MARY MITCHELL O’CONNOR has said that there is sexism in the Dáil, but a “revolution” is happening in all sectors of society as women seek to have their voices heard on par with their male counterparts.
Speaking to reporters this morning, the junior minister said that she hadn’t experienced sexual harassment in the Oireachtas – as has grabbed the headlines in the United Kingdom and Westminster - but when asked about bullying, such as women being put down at meetings and their voices not being listened to as much as their male counterparts, she said:
I certainly have, I would believe there is sexism in the Dáil, I have said that before. I also believe there is a revolution happening, women want their voices heard in the arts, in industry, in education and in politics.
“I believe that as policymakers we need to protect women.”
In today’s Irish Times the minister is quoted as saying that the level of “macho” behaviour in the Dáil has left her feeling “ashamed of my life in there”. Taoiseach Leo Varadkar today deflected these accusations of macho-ism to the left.
While stressing that Leinster House is a safe place for women, he said:
“That is not to say there isn’t macho behaviour on occasion, in the Oireachtas, there certainly is, but I have spoken myself in the past about how very often when you’re trying to conduct normal business in the Dáil you’re interrupted and shouted down constantly.
But that is largely perpetrated by men and women of the left rather than men specifically.
The Taoiseach said systemic bullying can never be tolerated, adding that “all forms of inappropriate behaviour, boorish behaviour or obnoxious behaviour, don’t necessarily constitute systemic bullying or sexual assault so I think we have to bear them in mind”.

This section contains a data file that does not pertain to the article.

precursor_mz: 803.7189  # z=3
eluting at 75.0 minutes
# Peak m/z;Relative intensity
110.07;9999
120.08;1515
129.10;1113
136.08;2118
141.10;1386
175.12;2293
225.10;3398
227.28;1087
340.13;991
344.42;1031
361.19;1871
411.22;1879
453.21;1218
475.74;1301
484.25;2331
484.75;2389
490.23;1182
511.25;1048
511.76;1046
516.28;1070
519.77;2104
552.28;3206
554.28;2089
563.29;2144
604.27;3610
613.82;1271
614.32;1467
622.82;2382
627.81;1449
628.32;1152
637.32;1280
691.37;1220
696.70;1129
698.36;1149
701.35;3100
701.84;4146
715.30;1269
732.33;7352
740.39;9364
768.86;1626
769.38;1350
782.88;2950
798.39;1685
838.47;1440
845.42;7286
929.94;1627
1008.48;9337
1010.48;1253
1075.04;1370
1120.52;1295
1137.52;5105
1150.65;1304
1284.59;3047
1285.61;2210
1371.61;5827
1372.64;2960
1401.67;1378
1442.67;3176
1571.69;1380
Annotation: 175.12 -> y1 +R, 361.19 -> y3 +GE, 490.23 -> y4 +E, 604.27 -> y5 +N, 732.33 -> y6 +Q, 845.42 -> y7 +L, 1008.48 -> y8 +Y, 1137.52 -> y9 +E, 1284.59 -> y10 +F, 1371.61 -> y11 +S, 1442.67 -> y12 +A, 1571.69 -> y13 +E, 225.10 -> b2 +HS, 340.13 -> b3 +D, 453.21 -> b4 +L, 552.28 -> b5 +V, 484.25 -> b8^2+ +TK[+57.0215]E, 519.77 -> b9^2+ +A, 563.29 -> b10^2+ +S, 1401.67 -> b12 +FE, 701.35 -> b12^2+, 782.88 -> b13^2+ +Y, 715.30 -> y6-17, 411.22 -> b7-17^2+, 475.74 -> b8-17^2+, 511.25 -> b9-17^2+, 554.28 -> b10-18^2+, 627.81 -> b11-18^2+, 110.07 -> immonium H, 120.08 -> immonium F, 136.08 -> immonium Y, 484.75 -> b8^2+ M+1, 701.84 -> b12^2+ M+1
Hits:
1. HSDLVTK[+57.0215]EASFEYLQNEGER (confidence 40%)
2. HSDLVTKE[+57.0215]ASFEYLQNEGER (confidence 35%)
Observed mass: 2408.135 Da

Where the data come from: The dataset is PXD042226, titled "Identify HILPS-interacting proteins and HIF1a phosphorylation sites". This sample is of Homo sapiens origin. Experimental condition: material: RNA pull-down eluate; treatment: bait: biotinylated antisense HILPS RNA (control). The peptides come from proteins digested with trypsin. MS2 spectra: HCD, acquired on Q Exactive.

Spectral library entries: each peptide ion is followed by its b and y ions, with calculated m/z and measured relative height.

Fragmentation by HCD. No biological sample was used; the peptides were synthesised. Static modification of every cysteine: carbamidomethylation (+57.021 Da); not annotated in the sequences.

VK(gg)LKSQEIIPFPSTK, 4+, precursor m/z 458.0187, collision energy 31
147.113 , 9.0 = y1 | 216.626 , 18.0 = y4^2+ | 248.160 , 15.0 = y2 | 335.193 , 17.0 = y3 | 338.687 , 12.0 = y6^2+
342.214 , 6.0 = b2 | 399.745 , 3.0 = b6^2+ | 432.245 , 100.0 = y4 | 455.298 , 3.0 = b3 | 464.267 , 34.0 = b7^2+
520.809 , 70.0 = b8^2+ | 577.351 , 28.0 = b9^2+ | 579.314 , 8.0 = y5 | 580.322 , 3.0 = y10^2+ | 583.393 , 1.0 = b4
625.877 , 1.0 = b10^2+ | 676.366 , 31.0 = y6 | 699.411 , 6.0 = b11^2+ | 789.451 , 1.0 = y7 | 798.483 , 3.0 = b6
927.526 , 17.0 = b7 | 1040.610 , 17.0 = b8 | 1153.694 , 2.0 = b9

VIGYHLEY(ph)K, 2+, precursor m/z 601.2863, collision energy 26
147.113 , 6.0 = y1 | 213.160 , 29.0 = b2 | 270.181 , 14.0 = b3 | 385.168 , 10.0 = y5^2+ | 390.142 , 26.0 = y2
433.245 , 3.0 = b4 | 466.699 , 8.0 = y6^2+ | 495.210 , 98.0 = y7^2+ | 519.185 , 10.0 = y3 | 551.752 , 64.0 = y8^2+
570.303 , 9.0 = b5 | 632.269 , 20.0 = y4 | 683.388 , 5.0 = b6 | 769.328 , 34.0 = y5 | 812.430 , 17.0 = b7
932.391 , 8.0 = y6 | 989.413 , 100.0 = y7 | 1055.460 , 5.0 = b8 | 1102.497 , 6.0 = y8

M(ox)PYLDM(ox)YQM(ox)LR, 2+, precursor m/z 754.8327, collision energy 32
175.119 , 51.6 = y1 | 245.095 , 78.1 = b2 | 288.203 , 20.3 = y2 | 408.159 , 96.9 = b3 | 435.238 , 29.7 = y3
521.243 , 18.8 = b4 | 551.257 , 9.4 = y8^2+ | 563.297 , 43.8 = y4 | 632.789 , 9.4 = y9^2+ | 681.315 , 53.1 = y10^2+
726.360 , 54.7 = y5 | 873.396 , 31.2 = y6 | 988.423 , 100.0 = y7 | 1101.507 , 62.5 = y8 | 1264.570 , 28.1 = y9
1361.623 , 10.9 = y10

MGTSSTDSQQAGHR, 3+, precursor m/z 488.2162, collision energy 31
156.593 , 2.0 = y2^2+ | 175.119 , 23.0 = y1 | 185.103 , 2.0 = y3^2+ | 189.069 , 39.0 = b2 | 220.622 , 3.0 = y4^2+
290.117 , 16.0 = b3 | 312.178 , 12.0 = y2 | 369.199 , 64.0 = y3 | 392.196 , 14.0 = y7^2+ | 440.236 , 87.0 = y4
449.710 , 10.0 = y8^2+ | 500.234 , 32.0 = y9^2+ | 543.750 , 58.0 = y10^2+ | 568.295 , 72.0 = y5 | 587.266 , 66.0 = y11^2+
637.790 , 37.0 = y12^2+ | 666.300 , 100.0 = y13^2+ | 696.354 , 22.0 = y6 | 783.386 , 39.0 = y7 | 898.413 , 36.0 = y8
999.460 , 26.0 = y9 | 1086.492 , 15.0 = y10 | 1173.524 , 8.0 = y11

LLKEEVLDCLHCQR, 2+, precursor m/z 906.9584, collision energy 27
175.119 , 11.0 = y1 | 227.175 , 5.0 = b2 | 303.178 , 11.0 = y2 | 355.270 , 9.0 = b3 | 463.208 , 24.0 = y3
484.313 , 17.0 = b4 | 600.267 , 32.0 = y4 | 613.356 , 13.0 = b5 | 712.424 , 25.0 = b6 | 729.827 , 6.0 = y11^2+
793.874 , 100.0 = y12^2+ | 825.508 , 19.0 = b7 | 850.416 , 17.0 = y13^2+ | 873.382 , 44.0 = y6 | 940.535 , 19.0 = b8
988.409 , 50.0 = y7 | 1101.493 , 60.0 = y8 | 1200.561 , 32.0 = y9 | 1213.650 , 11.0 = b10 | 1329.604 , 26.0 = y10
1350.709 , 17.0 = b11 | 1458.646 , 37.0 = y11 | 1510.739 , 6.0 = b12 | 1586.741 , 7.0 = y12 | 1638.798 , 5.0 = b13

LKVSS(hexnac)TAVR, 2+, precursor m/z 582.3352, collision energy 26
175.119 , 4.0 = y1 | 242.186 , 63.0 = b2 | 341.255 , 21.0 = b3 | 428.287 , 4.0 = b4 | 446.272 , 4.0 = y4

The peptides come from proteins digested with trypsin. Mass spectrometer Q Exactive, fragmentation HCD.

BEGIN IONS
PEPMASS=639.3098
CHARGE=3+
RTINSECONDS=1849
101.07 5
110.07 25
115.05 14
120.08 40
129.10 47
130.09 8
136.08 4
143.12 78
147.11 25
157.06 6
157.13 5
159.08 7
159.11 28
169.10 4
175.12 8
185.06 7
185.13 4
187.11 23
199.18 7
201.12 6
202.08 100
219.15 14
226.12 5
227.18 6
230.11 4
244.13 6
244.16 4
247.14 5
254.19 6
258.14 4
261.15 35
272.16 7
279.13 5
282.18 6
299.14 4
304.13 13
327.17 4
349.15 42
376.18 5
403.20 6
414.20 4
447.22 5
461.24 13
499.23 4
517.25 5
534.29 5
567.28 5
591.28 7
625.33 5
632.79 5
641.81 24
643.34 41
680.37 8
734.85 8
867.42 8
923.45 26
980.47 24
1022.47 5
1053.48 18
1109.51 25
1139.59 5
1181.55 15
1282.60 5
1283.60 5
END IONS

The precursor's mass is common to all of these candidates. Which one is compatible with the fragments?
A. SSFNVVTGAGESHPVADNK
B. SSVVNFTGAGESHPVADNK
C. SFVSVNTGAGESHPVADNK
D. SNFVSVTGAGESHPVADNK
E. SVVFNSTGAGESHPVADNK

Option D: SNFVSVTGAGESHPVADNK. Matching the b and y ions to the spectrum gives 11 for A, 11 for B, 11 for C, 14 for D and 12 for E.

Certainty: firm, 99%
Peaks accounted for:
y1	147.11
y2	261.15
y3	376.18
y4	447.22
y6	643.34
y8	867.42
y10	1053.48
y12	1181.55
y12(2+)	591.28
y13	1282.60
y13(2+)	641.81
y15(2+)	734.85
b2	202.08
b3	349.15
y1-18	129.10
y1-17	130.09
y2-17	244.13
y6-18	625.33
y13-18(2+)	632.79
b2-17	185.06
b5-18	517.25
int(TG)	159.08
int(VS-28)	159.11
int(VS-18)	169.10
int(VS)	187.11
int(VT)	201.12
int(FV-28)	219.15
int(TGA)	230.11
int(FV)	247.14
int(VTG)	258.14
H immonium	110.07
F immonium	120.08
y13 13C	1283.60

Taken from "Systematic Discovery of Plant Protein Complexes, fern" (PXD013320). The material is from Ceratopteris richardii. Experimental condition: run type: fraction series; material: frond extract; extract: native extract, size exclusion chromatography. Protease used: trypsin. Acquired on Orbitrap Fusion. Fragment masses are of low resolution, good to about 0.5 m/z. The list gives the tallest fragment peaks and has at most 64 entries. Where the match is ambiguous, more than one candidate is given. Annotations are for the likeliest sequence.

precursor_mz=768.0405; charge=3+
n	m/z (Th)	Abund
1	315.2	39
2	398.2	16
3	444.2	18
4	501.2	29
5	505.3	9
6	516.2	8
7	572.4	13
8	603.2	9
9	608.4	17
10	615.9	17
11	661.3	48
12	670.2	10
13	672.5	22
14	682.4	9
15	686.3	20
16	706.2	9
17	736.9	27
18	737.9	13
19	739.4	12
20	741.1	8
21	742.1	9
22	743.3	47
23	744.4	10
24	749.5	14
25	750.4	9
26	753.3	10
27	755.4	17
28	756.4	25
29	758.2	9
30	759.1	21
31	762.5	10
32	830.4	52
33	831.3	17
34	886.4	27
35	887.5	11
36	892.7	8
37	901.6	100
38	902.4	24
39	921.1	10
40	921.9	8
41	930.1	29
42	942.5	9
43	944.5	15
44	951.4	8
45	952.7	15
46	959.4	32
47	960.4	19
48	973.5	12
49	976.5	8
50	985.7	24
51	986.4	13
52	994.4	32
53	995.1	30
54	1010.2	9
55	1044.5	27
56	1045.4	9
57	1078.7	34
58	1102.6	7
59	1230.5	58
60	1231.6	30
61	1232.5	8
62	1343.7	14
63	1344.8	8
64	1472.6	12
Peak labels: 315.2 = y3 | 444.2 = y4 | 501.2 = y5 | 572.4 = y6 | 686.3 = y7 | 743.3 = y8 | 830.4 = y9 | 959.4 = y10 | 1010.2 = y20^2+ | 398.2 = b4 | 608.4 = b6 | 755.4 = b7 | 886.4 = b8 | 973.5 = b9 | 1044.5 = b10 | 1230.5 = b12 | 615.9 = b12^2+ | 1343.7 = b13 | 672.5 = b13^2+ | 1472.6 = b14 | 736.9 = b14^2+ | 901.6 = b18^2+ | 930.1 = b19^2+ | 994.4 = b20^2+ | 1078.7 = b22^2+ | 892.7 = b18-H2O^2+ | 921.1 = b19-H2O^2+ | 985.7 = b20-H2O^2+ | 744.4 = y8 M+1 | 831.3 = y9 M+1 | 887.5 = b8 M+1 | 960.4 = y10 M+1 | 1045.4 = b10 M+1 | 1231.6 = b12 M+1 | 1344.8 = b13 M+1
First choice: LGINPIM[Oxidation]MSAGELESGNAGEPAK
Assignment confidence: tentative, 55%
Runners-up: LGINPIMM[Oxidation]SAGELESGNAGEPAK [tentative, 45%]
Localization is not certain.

The Sunday Business Post reported yesterday that a new set of policies on dealing with sexual misconduct allegations could be introduced by staff at Leinster House, with the issue due to be raised by the Houses of the Oireachtas commission in the coming weeks.
Junior Minister Mitchell O’Connor’s comments came at the launch of a new gender equality taskforce for higher education institutions.
The panel consists of five people tasked with a review of the promotion and recruitment practices within these institutions, identifying areas that need improvement.
Minister Mitchell O’Connor said the taskforce intends to take a ‘carrot and stick approach’ as opposed to introducing penalties.
I really don’t want to handcuff or manacle the gender taskforce saying what I want to happen, but I want them now to come with solutions.
The minister said the reform will be a “culture change”.
“I am not naive enough to think that change will happen overnight, but if we don’t start now, by putting teeth in the recommendations, we will never realise our ambitions,” she said. “I want the taskforce to circumvent the resistance to change that is apparent in the institutions.”
The taskforce is due to report to the Minister with the intention of setting up a three-year action plan.
The latest data from the Higher Education Authority (HEA), published in July, found that just 21% of professors at Ireland’s seven universities are women, with the authors criticising that only small improvements have been made in recent years.
Additional reporting by Christina Finn